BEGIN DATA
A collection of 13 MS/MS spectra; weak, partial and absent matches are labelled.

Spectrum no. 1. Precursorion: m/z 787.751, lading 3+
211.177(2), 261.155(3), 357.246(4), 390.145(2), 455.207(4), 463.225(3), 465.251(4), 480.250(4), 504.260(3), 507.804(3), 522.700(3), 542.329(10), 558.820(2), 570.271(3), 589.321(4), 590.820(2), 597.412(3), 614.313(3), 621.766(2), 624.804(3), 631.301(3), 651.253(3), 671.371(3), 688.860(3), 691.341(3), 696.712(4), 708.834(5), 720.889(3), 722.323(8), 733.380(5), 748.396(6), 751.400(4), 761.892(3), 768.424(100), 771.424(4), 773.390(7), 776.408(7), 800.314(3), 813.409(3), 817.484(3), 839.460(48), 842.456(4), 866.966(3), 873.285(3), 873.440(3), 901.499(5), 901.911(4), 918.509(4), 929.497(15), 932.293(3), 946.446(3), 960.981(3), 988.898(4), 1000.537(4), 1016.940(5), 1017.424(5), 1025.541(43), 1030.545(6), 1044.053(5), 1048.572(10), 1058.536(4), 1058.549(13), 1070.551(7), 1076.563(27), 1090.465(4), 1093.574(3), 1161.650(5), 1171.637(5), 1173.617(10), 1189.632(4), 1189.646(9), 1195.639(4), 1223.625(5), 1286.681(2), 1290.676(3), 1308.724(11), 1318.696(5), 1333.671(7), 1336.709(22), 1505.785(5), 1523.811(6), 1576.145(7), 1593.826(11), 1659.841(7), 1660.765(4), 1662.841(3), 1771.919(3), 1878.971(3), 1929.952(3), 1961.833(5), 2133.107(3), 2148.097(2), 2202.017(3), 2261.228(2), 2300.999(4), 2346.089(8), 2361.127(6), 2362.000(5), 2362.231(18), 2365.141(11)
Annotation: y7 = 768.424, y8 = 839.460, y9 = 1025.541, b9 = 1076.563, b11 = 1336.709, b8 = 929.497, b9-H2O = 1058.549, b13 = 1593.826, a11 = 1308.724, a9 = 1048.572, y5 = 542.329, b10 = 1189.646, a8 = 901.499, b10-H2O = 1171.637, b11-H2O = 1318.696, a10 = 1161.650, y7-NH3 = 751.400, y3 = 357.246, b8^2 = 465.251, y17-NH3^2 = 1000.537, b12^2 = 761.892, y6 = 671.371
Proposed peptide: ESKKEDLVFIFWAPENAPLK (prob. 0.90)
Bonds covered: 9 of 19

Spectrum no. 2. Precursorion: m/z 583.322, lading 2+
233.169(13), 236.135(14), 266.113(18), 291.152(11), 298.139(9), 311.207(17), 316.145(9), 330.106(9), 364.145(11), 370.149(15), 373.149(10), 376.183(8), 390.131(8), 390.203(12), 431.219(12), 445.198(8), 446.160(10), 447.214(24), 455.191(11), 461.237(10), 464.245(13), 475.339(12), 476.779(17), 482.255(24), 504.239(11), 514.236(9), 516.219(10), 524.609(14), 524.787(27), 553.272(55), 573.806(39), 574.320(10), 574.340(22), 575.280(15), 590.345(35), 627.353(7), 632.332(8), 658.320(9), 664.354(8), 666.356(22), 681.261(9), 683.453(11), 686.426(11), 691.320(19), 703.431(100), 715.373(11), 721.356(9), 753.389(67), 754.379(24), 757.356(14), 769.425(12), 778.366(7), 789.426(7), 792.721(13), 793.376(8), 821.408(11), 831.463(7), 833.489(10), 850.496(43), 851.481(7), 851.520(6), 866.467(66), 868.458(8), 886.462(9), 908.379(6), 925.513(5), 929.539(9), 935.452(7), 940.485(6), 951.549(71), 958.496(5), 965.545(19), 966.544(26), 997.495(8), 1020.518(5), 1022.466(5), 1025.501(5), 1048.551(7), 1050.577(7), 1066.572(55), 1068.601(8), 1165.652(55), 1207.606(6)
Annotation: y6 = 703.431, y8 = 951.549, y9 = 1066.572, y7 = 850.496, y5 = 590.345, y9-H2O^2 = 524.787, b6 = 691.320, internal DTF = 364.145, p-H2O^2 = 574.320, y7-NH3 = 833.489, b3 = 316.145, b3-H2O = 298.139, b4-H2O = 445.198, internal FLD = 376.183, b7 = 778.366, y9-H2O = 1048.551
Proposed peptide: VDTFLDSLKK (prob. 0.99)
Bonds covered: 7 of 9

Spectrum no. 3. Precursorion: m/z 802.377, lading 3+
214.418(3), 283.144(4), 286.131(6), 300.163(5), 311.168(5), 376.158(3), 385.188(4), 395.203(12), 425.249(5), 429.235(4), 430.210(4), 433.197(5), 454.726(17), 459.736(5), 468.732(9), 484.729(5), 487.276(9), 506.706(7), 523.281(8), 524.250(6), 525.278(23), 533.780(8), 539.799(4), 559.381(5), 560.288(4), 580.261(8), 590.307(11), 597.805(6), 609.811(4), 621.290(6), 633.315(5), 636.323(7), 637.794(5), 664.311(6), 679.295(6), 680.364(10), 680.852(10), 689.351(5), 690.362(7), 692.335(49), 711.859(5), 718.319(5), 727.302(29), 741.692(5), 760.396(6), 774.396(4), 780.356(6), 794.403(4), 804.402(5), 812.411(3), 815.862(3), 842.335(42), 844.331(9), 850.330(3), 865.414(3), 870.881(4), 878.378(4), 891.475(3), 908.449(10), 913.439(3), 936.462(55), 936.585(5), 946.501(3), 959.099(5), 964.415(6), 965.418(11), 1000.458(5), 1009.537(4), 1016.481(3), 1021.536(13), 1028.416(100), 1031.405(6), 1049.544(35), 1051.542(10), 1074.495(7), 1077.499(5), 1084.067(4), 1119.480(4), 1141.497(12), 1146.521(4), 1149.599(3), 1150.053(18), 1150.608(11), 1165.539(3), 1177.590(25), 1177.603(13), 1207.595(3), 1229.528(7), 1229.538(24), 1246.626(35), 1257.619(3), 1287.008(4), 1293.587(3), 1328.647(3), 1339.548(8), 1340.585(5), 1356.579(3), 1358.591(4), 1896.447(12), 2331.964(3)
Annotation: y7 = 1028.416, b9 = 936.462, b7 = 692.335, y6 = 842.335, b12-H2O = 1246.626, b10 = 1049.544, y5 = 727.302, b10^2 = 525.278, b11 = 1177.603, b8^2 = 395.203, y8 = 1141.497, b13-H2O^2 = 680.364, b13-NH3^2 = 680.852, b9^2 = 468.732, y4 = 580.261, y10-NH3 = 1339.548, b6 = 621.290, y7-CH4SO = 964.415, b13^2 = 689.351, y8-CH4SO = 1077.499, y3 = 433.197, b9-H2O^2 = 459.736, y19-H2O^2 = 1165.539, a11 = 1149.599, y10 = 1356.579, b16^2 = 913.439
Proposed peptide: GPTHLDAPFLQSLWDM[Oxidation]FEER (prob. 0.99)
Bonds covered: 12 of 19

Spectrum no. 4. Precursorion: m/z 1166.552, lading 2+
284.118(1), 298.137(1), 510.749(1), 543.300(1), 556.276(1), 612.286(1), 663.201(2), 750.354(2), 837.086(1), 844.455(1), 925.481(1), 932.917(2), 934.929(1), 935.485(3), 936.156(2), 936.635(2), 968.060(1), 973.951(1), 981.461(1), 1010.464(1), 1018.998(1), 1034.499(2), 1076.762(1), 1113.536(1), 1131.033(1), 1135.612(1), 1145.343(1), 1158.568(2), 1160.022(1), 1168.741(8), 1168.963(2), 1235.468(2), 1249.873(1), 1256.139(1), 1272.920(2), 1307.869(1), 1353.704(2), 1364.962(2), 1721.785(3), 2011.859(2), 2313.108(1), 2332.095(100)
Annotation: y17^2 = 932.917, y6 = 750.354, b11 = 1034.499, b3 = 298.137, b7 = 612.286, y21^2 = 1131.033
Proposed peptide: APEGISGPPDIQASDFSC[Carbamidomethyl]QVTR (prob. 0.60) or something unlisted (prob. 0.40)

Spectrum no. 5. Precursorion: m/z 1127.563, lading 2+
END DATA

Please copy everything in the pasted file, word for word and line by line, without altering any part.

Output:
A collection of 13 MS/MS spectra; weak, partial and absent matches are labelled.

Spectrum no. 1. Precursorion: m/z 787.751, lading 3+
211.177(2), 261.155(3), 357.246(4), 390.145(2), 455.207(4), 463.225(3), 465.251(4), 480.250(4), 504.260(3), 507.804(3), 522.700(3), 542.329(10), 558.820(2), 570.271(3), 589.321(4), 590.820(2), 597.412(3), 614.313(3), 621.766(2), 624.804(3), 631.301(3), 651.253(3), 671.371(3), 688.860(3), 691.341(3), 696.712(4), 708.834(5), 720.889(3), 722.323(8), 733.380(5), 748.396(6), 751.400(4), 761.892(3), 768.424(100), 771.424(4), 773.390(7), 776.408(7), 800.314(3), 813.409(3), 817.484(3), 839.460(48), 842.456(4), 866.966(3), 873.285(3), 873.440(3), 901.499(5), 901.911(4), 918.509(4), 929.497(15), 932.293(3), 946.446(3), 960.981(3), 988.898(4), 1000.537(4), 1016.940(5), 1017.424(5), 1025.541(43), 1030.545(6), 1044.053(5), 1048.572(10), 1058.536(4), 1058.549(13), 1070.551(7), 1076.563(27), 1090.465(4), 1093.574(3), 1161.650(5), 1171.637(5), 1173.617(10), 1189.632(4), 1189.646(9), 1195.639(4), 1223.625(5), 1286.681(2), 1290.676(3), 1308.724(11), 1318.696(5), 1333.671(7), 1336.709(22), 1505.785(5), 1523.811(6), 1576.145(7), 1593.826(11), 1659.841(7), 1660.765(4), 1662.841(3), 1771.919(3), 1878.971(3), 1929.952(3), 1961.833(5), 2133.107(3), 2148.097(2), 2202.017(3), 2261.228(2), 2300.999(4), 2346.089(8), 2361.127(6), 2362.000(5), 2362.231(18), 2365.141(11)
Annotation: y7 = 768.424, y8 = 839.460, y9 = 1025.541, b9 = 1076.563, b11 = 1336.709, b8 = 929.497, b9-H2O = 1058.549, b13 = 1593.826, a11 = 1308.724, a9 = 1048.572, y5 = 542.329, b10 = 1189.646, a8 = 901.499, b10-H2O = 1171.637, b11-H2O = 1318.696, a10 = 1161.650, y7-NH3 = 751.400, y3 = 357.246, b8^2 = 465.251, y17-NH3^2 = 1000.537, b12^2 = 761.892, y6 = 671.371
Proposed peptide: ESKKEDLVFIFWAPENAPLK (prob. 0.90)
Bonds covered: 9 of 19

Spectrum no. 2. Precursorion: m/z 583.322, lading 2+
233.169(13), 236.135(14), 266.113(18), 291.152(11), 298.139(9), 311.207(17), 316.145(9), 330.106(9), 364.145(11), 370.149(15), 373.149(10), 376.183(8), 390.131(8), 390.203(12), 431.219(12), 445.198(8), 446.160(10), 447.214(24), 455.191(11), 461.237(10), 464.245(13), 475.339(12), 476.779(17), 482.255(24), 504.239(11), 514.236(9), 516.219(10), 524.609(14), 524.787(27), 553.272(55), 573.806(39), 574.320(10), 574.340(22), 575.280(15), 590.345(35), 627.353(7), 632.332(8), 658.320(9), 664.354(8), 666.356(22), 681.261(9), 683.453(11), 686.426(11), 691.320(19), 703.431(100), 715.373(11), 721.356(9), 753.389(67), 754.379(24), 757.356(14), 769.425(12), 778.366(7), 789.426(7), 792.721(13), 793.376(8), 821.408(11), 831.463(7), 833.489(10), 850.496(43), 851.481(7), 851.520(6), 866.467(66), 868.458(8), 886.462(9), 908.379(6), 925.513(5), 929.539(9), 935.452(7), 940.485(6), 951.549(71), 958.496(5), 965.545(19), 966.544(26), 997.495(8), 1020.518(5), 1022.466(5), 1025.501(5), 1048.551(7), 1050.577(7), 1066.572(55), 1068.601(8), 1165.652(55), 1207.606(6)
Annotation: y6 = 703.431, y8 = 951.549, y9 = 1066.572, y7 = 850.496, y5 = 590.345, y9-H2O^2 = 524.787, b6 = 691.320, internal DTF = 364.145, p-H2O^2 = 574.320, y7-NH3 = 833.489, b3 = 316.145, b3-H2O = 298.139, b4-H2O = 445.198, internal FLD = 376.183, b7 = 778.366, y9-H2O = 1048.551
Proposed peptide: VDTFLDSLKK (prob. 0.99)
Bonds covered: 7 of 9

Spectrum no. 3. Precursorion: m/z 802.377, lading 3+
214.418(3), 283.144(4), 286.131(6), 300.163(5), 311.168(5), 376.158(3), 385.188(4), 395.203(12), 425.249(5), 429.235(4), 430.210(4), 433.197(5), 454.726(17), 459.736(5), 468.732(9), 484.729(5), 487.276(9), 506.706(7), 523.281(8), 524.250(6), 525.278(23), 533.780(8), 539.799(4), 559.381(5), 560.288(4), 580.261(8), 590.307(11), 597.805(6), 609.811(4), 621.290(6), 633.315(5), 636.323(7), 637.794(5), 664.311(6), 679.295(6), 680.364(10), 680.852(10), 689.351(5), 690.362(7), 692.335(49), 711.859(5), 718.319(5), 727.302(29), 741.692(5), 760.396(6), 774.396(4), 780.356(6), 794.403(4), 804.402(5), 812.411(3), 815.862(3), 842.335(42), 844.331(9), 850.330(3), 865.414(3), 870.881(4), 878.378(4), 891.475(3), 908.449(10), 913.439(3), 936.462(55), 936.585(5), 946.501(3), 959.099(5), 964.415(6), 965.418(11), 1000.458(5), 1009.537(4), 1016.481(3), 1021.536(13), 1028.416(100), 1031.405(6), 1049.544(35), 1051.542(10), 1074.495(7), 1077.499(5), 1084.067(4), 1119.480(4), 1141.497(12), 1146.521(4), 1149.599(3), 1150.053(18), 1150.608(11), 1165.539(3), 1177.590(25), 1177.603(13), 1207.595(3), 1229.528(7), 1229.538(24), 1246.626(35), 1257.619(3), 1287.008(4), 1293.587(3), 1328.647(3), 1339.548(8), 1340.585(5), 1356.579(3), 1358.591(4), 1896.447(12), 2331.964(3)
Annotation: y7 = 1028.416, b9 = 936.462, b7 = 692.335, y6 = 842.335, b12-H2O = 1246.626, b10 = 1049.544, y5 = 727.302, b10^2 = 525.278, b11 = 1177.603, b8^2 = 395.203, y8 = 1141.497, b13-H2O^2 = 680.364, b13-NH3^2 = 680.852, b9^2 = 468.732, y4 = 580.261, y10-NH3 = 1339.548, b6 = 621.290, y7-CH4SO = 964.415, b13^2 = 689.351, y8-CH4SO = 1077.499, y3 = 433.197, b9-H2O^2 = 459.736, y19-H2O^2 = 1165.539, a11 = 1149.599, y10 = 1356.579, b16^2 = 913.439
Proposed peptide: GPTHLDAPFLQSLWDM[Oxidation]FEER (prob. 0.99)
Bonds covered: 12 of 19

Spectrum no. 4. Precursorion: m/z 1166.552, lading 2+
284.118(1), 298.137(1), 510.749(1), 543.300(1), 556.276(1), 612.286(1), 663.201(2), 750.354(2), 837.086(1), 844.455(1), 925.481(1), 932.917(2), 934.929(1), 935.485(3), 936.156(2), 936.635(2), 968.060(1), 973.951(1), 981.461(1), 1010.464(1), 1018.998(1), 1034.499(2), 1076.762(1), 1113.536(1), 1131.033(1), 1135.612(1), 1145.343(1), 1158.568(2), 1160.022(1), 1168.741(8), 1168.963(2), 1235.468(2), 1249.873(1), 1256.139(1), 1272.920(2), 1307.869(1), 1353.704(2), 1364.962(2), 1721.785(3), 2011.859(2), 2313.108(1), 2332.095(100)
Annotation: y17^2 = 932.917, y6 = 750.354, b11 = 1034.499, b3 = 298.137, b7 = 612.286, y21^2 = 1131.033
Proposed peptide: APEGISGPPDIQASDFSC[Carbamidomethyl]QVTR (prob. 0.60) or something unlisted (prob. 0.40)

Spectrum no. 5. Precursorion: m/z 1127.563, lading 2+